Inflectra | Estimation

Posts Tagged 'Estimation'

The Perils of Agile Estimation (Part 2)

June 7, 2021

In the previous post, we examined why and how agile software estimation goes wrong so often, and we identified three principles that must support any good estimation method:

  1. Reliability - An estimate must reflect the performed work within a reasonable confidence interval.
  2. Objectivity - The same estimate should be given for a task, regardless of who's giving the estimate.
  3. Consistency - Given nothing else has changed, an estimate should not change with time.

I call this the ROC principles. In this post, we'll start looking at techniques and methods we can apply to our estimation process to implement these principles. In order to properly ROC-ify our estimates, the first thing we need to grok is the difference between complex and complicated tasks.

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The Perils of Agile Estimation (Part 1)

March 23, 2021

Estimation has always been an inflection point in the software engineering world. Many developers admit that one of the hardest parts of their job is not about naming things or invalidating caches (as the old saying goes) but giving estimates. Certainly, for many experienced software engineers, estimates have always been the most frequent area of friction between software developers and managers. Both sides seem to have valid arguments: managers want to know how long things will take, as they need to manage budgets and customer expectations. Developers, on the other hand, know that most software tasks cannot be estimated accurately enough to satisfy the manager's needs. This friction has been so intense that it's given rise to the #NoEstimates movement and many flame wars on social media. But is the choice truly between one of these two extreme positions, or can a happy medium be found that satisfies both sides?

This series of articles attempts to explore and answer this question.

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Simplifying Test Estimation | InflectraCon 2020 IRL

October 29, 2020

We have recently hosted Inflectra's annual user conference - InflectraCon. In 2020, we have dedicated InflectraCon to Agile Software Testing and DevOps theme and held it virtually. InflectraCon 2020 combined multiple tracks, of which, one - called Inflectra in Real Life or IRL in short - showcased the various uses of the Inflectra platforms (SpiraTest, SpiraTeam, SpiraPlan, Rapise, Kronodesk, etc).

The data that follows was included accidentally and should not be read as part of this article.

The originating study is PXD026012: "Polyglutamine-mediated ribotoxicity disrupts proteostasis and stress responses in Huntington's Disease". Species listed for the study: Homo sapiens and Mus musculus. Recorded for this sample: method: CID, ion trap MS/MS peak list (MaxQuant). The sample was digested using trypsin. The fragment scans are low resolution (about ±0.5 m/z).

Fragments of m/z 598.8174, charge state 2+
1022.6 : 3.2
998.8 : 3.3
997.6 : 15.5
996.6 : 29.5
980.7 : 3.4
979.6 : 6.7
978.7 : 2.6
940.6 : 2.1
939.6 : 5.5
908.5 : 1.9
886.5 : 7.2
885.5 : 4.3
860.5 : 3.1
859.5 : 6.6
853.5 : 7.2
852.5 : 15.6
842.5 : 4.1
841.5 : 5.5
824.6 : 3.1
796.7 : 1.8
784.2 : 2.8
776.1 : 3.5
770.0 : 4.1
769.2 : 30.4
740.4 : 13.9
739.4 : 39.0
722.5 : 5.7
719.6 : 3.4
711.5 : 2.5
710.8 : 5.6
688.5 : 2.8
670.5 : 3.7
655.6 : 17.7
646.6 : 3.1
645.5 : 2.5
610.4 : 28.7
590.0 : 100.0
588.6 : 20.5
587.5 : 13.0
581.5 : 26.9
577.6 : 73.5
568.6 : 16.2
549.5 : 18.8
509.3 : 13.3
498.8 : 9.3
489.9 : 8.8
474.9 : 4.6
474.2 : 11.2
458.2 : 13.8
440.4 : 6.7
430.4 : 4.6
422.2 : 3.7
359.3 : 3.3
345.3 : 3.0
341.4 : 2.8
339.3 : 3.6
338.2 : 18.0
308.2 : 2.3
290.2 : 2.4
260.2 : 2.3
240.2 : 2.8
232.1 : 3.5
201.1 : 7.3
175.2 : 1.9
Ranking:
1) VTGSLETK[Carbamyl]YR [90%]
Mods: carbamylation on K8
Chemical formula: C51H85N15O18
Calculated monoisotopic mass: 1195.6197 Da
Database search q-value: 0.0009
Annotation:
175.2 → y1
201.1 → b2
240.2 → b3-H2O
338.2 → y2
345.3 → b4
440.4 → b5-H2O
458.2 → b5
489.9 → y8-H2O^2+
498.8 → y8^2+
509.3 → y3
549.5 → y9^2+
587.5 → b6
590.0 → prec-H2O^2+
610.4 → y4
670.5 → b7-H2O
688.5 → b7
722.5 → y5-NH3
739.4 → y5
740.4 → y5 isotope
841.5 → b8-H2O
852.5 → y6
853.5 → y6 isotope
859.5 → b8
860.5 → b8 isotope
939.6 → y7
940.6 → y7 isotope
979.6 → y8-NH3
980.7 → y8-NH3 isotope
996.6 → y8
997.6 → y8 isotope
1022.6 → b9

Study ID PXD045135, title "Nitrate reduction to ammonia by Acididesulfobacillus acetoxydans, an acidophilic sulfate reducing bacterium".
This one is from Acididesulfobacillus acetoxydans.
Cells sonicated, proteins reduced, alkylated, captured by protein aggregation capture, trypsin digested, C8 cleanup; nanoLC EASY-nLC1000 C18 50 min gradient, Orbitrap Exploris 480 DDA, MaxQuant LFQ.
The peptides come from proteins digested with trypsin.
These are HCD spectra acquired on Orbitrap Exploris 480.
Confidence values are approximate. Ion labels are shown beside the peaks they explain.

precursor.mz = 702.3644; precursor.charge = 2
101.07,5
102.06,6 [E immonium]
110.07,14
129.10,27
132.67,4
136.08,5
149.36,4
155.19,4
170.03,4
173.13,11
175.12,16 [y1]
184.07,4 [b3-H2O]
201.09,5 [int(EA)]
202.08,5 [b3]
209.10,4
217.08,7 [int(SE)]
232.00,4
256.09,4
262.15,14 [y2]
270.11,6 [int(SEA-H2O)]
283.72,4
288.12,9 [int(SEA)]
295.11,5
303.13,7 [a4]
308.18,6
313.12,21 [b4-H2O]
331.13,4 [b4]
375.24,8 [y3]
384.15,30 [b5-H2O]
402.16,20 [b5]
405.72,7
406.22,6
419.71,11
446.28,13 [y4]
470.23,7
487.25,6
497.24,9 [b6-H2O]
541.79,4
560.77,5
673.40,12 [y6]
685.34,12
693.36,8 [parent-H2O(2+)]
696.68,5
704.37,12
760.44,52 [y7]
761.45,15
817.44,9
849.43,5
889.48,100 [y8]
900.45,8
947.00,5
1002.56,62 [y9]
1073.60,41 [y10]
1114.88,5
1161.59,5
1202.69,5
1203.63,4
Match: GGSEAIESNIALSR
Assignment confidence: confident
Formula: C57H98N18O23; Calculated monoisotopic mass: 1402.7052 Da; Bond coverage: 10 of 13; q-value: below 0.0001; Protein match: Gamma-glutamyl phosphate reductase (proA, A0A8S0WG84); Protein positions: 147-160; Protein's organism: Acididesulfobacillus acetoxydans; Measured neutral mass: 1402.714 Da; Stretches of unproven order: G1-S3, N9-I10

Inflectra is happy to present an InflectraCon 2020 IRL talk by our friend from far away New Zealand - Geoff Horne. In the session, Geoff demonstrates an Excel-based tool for estimating software testing projects. 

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Blog: Art of Agile Estimation

May 22, 2019

Frequently, people wonder whether agile estimation approaches differ completely from the plan-driven approaches in project management. While each framework has its own uniqueness in their approach to gathering estimates, the nature of estimates gathered should be considered in relation to the project or product lifecycle.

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Why Time Spent is Not the Same as Work Done!

March 3, 2016

One of the questions we get frequently asked is - how do the various effort fields in Spira work? Specifically - if I have an estimated effort of 10 hours but the actual effort is 5 hours, how come it doesn't show 50% completed. This blog post explains the fields in Spira and why time spent does not always (or often) equate to how much work has been done!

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User Story Normalization

April 24, 2015

Traditional software development estimating techniques are slow, long lasting exercises and as such are totally unsuited to Agile processes. New methods of estimating have emerged which fit the Agile model, requiring minimal effort to provide ‘just enough’ information to support prioritization and decision making. The popular unit of measurement for Agile sizing is the Story Point. Read More

Estimating Agile Projects

August 26, 2014

Traditional software development estimating techniques are slow, long lasting exercises and as such are totally unsuited to Agile processes. New methods of estimating have emerged which fit the Agile model, requiring minimal effort to provide ‘just enough’ information to support prioritization and decision making. The popular unit of measurement for Agile sizing is the Story Point. Read More